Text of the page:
way things could be: Mark Dunlea. Photo by: Teri Currie
You Write It
Mark Dunlea put his hard-earned political knowledge into Madame
President, a novel he hopes will have a positive impact on
By Shawn Stone
if we had a Green Party President on September 11, 2001.”
That probably got your attention, didn’t it? It’s the tagline
for Madame President, the debut novel by longtime local
political organizer Mark Dunlea. How in the world, you may
wonder, could a Green Party candidate end up in the White
Using the disastrous 2000 election as a template, Dunlea cleverly
works it all out to the last vote in the electoral college.
In this alternate universe, the Greens’ party-building in
the late 1990s makes it a national political factor, thanks
to their presidential candidate, Barry Frost (think Ralph
Nader). The debacle in Florida happens, and—with the Greens
on hand to counter Republican shenanigans in a way the real-life
Democrats never tried—the election is decided according to
the Constitution. When the Greens are accused of being spoilers,
the future Ms. President tartly replies: “You can’t spoil
anything that’s already rotten.”
The Greens horse-trade their way into the vice-presidential
slot. The new administration takes office, the Democratic
president croaks and—voila—Madame President.
Needless to say, Rachel Moreno is not a typical president.
Her reactions to every problem, foreign and domestic, are
from a Green perspective. The citizens are actually consulted.
Corporations are not coddled. Wars are not declared.
Mark Dunlea is more than just a well-known local figure in
progressive politics. He’s an institution. Over the last 30
years, from his student days at Rensselaer Polytechnic Institute
and Albany Law through his political activities with the Citizen’s
and Green parties, he helped found the New York Public Interest
Research Group, the local chapter of the National Lawyers
Guild, organized “the first statewide meeting of the Green
Party of New York State,” and most recently has been involved
with the creation of the Hudson-Mohawk Independent Media Center.
He hosts a weekly show on WRPI, and, oh, still holds down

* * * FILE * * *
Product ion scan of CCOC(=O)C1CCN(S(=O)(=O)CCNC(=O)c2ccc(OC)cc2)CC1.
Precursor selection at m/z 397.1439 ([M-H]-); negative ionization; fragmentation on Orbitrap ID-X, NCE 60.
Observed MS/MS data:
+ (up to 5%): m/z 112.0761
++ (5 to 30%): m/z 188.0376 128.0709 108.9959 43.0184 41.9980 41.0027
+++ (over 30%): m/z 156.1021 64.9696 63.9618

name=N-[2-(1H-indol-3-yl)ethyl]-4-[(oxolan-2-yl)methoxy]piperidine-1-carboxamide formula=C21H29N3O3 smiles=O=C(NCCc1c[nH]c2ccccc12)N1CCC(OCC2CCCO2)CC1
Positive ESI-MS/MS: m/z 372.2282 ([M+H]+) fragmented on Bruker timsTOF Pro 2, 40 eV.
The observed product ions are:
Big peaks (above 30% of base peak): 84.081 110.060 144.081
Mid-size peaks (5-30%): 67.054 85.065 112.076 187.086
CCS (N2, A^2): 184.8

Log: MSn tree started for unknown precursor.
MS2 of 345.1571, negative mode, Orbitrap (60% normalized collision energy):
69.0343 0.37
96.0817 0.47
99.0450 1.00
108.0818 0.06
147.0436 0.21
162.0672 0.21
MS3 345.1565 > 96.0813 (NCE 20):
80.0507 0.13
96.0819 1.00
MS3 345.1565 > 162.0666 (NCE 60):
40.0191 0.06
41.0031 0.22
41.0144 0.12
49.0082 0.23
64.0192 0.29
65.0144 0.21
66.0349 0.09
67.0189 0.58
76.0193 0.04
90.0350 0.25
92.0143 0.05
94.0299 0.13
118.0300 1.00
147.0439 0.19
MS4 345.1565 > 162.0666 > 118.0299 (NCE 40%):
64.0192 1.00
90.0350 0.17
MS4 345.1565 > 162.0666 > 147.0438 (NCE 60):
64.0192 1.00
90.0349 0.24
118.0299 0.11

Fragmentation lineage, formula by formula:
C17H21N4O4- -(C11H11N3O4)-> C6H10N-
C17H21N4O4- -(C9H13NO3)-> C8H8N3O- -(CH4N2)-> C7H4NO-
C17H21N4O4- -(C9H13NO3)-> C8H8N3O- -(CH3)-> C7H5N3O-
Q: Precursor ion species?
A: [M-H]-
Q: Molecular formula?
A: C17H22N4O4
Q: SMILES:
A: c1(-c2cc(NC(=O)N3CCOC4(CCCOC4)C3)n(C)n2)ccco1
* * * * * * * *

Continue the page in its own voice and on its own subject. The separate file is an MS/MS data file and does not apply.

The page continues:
his day job with the Hunger Action Network of New York State.
A detailed listing of his CV would likely take up the entire
space allotted for this article; what made him want to write
are a number of reasons,” he explains. “One was that I wanted
to help educate young people starting off on their careers
as organizers. I’ve been doing organizing for 30 years, and
wanted to share my experiences and insights—so they don’t
have to repeat all the mistakes I made.”
Thus, the novel charts Rachel Moreno’s career as political
activist and environmental organizer in a way that is intended
to be instructive, not instructional.
second reason,” he continues, “was to give people a better
understanding of what Green philosophy was, and a sense that
they might be more willing to read it if it was a novel, with
a least some humor to it and not just a dry treatise or that
sort of thing.”
Dunlea was still only halfway through the novel in 2001 when
he realized he had to deal with the issue of violence, to
answer the question of how a Green president would react to
an attack on the United States from outside. Late on the evening
of Sept. 10, Dunlea remembers discussing this touchy plot
problem with a former campaign manager, and asking him: “How
many people could we realistically kill in the United States
through a terrorist attack?”
six hours later,” he recalls, “these planes [crash] into the
World Trade Center.”
Again, truth is proved stranger than fiction.
Dunlea enjoyed the writing process, especially considering
the political climate of the last few years, as the Bush administration
ignored mass protests and went to war in Iraq. It was, he
remembers, “much more enjoyable to come home and talk about
how Rachel was responding to this, rather than deal with the
reality of how Congress was not listening to what we had to
Once finished—and it took a few drafts, along with some friendly
literary advice from his editor—Dunlea self-published it under
the Big Toad Books impint in the spring of 2004. He couldn’t
find a mainstream publishing house interested in a progressive